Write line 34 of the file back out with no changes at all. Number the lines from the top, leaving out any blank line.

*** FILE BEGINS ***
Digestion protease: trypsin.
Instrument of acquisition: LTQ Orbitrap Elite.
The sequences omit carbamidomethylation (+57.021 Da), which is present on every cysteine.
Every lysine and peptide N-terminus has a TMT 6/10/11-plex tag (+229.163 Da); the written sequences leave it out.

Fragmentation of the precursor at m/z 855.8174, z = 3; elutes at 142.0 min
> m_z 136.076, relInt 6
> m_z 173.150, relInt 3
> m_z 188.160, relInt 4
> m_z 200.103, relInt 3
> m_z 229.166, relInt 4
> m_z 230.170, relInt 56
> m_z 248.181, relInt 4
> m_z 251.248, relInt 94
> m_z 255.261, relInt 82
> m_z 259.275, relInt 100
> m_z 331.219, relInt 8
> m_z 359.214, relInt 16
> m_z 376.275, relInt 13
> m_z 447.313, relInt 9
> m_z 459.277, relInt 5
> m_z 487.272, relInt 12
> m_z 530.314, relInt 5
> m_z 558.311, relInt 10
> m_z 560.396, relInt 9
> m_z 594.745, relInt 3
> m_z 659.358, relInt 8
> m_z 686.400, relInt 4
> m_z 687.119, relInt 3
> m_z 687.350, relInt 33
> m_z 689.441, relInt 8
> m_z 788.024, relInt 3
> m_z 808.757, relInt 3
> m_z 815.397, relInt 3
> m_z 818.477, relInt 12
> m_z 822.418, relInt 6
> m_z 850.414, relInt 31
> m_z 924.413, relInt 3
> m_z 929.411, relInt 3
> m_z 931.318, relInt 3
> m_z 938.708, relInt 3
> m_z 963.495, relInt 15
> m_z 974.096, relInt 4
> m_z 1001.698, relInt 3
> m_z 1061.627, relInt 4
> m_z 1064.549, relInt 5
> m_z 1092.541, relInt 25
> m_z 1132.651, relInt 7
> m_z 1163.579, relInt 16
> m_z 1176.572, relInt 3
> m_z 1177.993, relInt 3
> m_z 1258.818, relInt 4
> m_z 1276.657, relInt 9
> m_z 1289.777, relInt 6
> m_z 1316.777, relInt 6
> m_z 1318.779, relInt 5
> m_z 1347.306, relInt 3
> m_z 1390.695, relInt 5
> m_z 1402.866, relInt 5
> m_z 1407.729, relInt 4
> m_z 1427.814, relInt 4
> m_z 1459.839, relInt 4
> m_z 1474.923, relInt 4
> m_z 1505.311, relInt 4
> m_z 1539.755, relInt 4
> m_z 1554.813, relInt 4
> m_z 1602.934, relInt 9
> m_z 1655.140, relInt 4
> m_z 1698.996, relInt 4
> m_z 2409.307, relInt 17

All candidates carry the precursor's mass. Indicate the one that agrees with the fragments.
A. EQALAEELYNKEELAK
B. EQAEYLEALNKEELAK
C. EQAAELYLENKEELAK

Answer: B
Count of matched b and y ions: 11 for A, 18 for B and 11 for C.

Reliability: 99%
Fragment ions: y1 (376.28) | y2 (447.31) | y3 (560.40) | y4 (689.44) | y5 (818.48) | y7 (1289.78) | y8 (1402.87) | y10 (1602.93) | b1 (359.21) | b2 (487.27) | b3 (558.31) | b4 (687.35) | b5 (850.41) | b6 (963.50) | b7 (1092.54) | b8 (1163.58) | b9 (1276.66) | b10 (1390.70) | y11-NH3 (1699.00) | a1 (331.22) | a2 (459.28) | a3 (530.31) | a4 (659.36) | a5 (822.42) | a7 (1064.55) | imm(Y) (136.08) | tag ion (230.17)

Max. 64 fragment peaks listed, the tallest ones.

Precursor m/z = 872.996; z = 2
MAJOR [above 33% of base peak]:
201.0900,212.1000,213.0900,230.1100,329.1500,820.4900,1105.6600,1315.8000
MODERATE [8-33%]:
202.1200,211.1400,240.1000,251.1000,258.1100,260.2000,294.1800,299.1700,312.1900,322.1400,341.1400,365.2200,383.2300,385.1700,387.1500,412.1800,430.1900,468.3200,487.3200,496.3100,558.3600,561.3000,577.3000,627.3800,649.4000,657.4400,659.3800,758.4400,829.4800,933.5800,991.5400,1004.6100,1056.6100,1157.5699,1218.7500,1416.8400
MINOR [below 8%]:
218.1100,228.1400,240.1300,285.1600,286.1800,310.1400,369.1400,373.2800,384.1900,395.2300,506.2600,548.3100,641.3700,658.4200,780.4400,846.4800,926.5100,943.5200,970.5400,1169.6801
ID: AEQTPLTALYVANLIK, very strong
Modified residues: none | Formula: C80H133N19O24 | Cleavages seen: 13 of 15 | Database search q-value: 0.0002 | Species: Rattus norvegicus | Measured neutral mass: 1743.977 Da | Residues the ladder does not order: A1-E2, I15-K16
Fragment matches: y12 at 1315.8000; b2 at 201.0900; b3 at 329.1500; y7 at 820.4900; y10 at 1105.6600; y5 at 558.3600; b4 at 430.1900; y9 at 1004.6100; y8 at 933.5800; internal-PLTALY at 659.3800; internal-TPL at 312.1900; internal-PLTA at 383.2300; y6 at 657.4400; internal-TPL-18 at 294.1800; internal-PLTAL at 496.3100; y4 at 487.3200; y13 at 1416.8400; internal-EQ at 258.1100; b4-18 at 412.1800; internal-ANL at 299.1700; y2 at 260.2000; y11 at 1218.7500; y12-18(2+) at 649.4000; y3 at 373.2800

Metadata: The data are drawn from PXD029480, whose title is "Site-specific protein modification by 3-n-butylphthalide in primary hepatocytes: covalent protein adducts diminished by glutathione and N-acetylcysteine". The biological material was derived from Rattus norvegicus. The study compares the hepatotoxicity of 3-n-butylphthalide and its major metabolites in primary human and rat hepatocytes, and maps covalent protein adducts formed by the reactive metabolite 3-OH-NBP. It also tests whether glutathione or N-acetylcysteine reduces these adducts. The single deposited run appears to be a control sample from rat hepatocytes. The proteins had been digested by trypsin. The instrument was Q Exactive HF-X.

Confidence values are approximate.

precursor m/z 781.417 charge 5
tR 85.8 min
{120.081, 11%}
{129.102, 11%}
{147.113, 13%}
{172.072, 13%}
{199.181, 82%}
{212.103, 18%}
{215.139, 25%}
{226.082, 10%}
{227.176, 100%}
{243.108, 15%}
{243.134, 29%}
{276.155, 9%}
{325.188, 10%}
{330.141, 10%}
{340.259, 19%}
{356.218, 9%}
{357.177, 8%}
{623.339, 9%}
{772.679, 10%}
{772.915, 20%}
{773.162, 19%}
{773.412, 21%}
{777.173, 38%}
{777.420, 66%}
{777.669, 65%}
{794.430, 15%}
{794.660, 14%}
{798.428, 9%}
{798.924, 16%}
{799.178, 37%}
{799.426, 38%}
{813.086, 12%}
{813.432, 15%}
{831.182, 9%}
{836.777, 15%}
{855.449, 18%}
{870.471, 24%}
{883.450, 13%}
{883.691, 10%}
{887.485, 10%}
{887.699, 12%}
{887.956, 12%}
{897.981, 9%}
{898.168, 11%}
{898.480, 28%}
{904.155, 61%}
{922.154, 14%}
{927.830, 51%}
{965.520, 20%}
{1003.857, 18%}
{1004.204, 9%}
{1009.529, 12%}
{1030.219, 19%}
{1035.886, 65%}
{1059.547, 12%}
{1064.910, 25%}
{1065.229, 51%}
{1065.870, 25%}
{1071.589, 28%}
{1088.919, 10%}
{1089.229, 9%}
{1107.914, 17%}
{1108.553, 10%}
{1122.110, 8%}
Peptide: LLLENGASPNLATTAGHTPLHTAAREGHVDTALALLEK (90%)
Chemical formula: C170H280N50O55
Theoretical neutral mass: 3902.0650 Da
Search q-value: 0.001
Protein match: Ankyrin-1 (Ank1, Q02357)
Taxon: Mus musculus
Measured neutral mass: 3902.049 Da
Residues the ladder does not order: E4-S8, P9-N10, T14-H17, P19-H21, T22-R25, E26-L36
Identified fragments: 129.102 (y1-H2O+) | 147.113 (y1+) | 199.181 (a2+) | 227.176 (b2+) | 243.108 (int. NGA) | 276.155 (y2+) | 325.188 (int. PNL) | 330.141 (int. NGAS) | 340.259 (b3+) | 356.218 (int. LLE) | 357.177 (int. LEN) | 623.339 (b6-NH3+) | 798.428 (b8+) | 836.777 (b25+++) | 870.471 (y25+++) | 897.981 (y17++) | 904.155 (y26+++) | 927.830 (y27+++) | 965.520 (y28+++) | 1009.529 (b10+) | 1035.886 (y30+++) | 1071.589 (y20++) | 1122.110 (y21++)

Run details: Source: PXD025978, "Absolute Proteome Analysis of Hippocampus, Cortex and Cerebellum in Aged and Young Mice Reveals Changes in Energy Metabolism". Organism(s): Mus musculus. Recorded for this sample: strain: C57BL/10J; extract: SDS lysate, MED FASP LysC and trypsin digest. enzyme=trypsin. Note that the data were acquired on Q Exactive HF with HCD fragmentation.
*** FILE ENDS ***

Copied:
> m_z 818.477, relInt 12